Meniere’s disease research in Australia
“Aussie bids to crack middle ear disease. Meniere’s Laboratory in Sydney Paves The Way for Research”
Dr Daniel Brown, a post-doctoral fellow at the University of Sydney’s Medical School, heads the world’s first research facility solely dedicated to finding the cause and a cure for Meniere’s Disease.
The debilitating condition of the middle ear has been baffling scientists since it was first described by French physician Prosper Meniere in 1861.
Its cause remains unclear – genetic, hormonal or even a viral trigger for fluid or pressure fluctuations within the body’s balancing mechanism, the middle ear – but its impact on sufferers is well known.
They experience sudden and recurring bouts of dizziness, each lasting up to 24 hours and accompanied by nausea and vomiting, with the first of these attacks usually occurring in a person’s mid-30s.
“Some people will get these attacks and will immediately drop to the floor and other people they can sense it is coming on,” Dr Brown, who heads the Meniere’s Laboratory, told AAP this week.
“Imagine being so dizzy that you have to call an ambulance and stay in hospital for a couple of days.
“… Or if you’ve ever had a big night out and then the room is spinning and you just want it to stop – well times that by 10.”
When a sufferer experienced one of these attacks, which they dub the “dizzy terror”, in public they may be dismissed by onlookers as simply being drunk.
Dr Brown said these attacks often occurred in clusters. Stress could bring on an attack as could a diet high in salt while sufferers would also experience worsening hearing and balance problems over time.
It was also common for sufferers to report feeling increasingly sensitive to certain sounds and changes in atmospheric pressure.
Sufferers could feel uncomfortable driving in a car with the window down while routine sounds could also have a “distressing” effect.
“When you have a complex hearing loss, your brain reorganises itself,” Dr Brown said.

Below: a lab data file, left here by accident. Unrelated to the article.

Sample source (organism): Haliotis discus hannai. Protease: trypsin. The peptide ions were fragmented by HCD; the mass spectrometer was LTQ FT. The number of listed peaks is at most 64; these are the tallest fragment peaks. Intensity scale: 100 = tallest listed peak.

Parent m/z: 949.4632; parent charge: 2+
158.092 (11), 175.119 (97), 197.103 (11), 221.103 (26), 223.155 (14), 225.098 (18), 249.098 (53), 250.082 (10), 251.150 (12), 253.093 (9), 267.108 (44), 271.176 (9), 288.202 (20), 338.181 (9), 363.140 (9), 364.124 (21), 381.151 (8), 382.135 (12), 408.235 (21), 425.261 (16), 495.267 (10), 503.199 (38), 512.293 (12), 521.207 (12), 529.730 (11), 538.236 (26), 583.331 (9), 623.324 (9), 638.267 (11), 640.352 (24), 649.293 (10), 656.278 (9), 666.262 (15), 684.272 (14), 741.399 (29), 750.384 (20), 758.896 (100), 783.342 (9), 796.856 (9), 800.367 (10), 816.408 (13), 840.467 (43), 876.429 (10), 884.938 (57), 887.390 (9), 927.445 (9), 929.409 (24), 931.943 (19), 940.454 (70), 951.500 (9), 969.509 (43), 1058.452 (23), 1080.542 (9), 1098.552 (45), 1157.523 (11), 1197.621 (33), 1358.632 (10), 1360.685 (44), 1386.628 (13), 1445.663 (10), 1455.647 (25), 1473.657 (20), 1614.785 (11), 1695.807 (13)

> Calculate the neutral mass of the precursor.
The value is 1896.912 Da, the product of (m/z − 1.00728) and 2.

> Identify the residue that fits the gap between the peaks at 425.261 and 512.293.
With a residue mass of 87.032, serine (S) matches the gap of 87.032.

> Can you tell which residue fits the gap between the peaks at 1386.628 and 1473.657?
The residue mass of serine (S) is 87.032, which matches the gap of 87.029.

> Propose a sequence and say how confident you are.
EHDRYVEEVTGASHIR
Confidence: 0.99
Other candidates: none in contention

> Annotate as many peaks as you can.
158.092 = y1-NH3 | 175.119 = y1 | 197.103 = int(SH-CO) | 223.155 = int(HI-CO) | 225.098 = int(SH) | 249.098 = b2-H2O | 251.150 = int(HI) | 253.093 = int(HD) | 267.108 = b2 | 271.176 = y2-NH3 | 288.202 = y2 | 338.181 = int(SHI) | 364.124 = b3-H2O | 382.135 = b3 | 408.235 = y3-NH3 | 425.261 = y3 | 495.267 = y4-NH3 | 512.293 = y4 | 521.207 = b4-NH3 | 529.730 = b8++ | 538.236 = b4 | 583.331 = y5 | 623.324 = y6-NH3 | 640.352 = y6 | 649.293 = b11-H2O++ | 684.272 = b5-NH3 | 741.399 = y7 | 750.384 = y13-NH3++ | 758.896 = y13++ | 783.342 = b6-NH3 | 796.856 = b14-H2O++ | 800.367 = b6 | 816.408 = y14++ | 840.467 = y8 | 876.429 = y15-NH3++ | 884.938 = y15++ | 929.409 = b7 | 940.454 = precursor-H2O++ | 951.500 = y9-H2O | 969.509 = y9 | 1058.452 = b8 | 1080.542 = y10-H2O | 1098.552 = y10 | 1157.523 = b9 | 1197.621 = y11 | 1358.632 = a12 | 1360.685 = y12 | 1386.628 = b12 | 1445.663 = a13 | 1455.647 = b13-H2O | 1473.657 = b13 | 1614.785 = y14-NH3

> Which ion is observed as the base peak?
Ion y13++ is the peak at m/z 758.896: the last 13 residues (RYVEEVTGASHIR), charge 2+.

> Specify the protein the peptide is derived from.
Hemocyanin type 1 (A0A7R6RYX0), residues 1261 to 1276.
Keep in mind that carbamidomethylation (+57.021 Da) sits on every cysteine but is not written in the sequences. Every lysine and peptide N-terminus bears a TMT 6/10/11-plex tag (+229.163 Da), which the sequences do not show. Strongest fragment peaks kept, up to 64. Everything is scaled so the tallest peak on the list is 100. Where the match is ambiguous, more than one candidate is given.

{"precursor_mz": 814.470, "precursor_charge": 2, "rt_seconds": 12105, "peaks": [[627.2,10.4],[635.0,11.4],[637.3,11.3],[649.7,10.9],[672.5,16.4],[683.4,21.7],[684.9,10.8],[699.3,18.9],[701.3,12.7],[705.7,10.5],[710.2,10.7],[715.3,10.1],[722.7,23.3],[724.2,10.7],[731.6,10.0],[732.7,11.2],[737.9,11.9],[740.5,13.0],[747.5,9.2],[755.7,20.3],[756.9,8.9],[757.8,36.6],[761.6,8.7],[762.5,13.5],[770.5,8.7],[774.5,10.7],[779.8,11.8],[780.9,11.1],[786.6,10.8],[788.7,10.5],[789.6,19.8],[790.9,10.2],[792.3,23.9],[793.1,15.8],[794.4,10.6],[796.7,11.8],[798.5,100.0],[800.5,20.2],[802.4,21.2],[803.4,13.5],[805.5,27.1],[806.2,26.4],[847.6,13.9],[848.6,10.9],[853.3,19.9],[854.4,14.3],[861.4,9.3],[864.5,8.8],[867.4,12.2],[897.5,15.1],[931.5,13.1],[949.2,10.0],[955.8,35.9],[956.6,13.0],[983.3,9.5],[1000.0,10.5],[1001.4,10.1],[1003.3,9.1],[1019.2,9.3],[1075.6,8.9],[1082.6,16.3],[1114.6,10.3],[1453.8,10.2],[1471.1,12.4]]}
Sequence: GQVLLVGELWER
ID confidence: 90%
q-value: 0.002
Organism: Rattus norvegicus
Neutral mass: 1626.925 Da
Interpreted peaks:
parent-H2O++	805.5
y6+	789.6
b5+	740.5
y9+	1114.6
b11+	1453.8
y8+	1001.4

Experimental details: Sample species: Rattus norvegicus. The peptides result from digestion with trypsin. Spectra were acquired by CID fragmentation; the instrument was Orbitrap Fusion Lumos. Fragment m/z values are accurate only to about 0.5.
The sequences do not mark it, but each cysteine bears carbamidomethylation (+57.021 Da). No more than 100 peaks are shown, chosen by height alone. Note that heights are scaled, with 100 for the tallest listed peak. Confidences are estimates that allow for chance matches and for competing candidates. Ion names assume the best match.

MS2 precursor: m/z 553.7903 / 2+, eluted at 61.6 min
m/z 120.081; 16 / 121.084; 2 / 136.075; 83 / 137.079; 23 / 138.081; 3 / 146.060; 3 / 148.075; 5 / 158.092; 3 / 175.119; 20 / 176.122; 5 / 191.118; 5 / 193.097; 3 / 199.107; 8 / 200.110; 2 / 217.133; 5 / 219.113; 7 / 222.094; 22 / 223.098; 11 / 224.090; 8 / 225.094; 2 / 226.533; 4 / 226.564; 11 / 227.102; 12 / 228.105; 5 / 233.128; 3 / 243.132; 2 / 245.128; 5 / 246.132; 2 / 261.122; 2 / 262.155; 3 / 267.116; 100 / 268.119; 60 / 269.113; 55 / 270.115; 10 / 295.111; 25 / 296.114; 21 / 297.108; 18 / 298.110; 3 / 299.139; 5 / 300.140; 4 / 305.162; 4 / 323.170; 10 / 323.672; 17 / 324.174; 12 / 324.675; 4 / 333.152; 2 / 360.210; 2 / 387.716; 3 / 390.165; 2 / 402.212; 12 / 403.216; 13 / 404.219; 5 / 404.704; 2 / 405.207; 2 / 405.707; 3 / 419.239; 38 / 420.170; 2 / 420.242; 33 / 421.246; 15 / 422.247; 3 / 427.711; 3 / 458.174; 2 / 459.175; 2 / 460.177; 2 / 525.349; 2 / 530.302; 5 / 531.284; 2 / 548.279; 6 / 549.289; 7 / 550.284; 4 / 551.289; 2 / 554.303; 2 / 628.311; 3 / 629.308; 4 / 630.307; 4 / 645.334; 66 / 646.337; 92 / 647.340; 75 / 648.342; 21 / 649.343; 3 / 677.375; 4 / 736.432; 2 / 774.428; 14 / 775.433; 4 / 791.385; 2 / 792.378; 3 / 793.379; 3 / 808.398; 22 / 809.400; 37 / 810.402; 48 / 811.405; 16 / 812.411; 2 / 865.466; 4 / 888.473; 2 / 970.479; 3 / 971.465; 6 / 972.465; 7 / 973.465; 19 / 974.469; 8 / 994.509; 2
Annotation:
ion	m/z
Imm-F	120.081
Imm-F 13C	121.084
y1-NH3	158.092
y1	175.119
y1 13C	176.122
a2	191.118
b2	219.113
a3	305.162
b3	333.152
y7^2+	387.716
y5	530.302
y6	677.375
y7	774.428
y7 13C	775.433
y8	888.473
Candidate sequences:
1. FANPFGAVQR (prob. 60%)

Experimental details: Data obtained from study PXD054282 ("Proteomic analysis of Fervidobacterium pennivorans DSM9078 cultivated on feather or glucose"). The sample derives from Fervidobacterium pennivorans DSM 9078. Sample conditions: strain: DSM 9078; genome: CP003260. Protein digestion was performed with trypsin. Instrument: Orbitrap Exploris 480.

“They’ll flush the toilet and say that sounds awful … it can have a high-pitched wheeling. It won’t sound right.”
Dr Brown said this all added up to a debilitating condition that was enough to force some sufferers out of the workforce.
While 50,000 Australians were diagnosed with the condition the total number of sufferers could be triple this as the condition was often confused for migraine or vertigo.
Diagnosing was also no guarantee of fixing the problem, Dr Brown said, as conventional treatments alleviate the dizzy spell but do not halt the decline in hearing or balance.
“Clinicians all know about it, and know of Meniere’s sufferers, but because they can’t really help them it gets put to the side,” Dr Brown said.
“People have been studying it for the last 100 years and they drop it because they think that’s old Meniere’s Disease, no one is ever going to come up with an explanation for that or come up with a cure.
“It’s done with – we can’t work it out.”
The Meniere’s Laboratory was established last year as the culmination of about eight years of fundraising by the Meniere’s Research Fund, a group formed by Australian sufferers.
Dr Brown’s work is now focused on trying to find an improved diagnostic test for identifying excess fluid in the ear and determining the effects of the resultant build-up of pressure.
Recent studies overseas had made some headway in understanding what a sufferer experienced at the height of a dizzy attack, he said, including a spike in sensitivity for the middle ear without temporary deafness.
Dr Brown said there was a growing global momentum behind the research effort, with the aim of pushing treatment to the next step.
“The you-beaut treatment would stop the attack and prevent the degeneration of hearing and balance,” he said.
“.. And that would be a god-send for these people, allowing them to get back on with their normal lives.
“These people are distraught with the fear of when one of these attacks is going to come on.”
You can see the whole article here: http://news.ninemsn.com.au/health/1068824/aussie-bids-to-crack-middle-ear-disease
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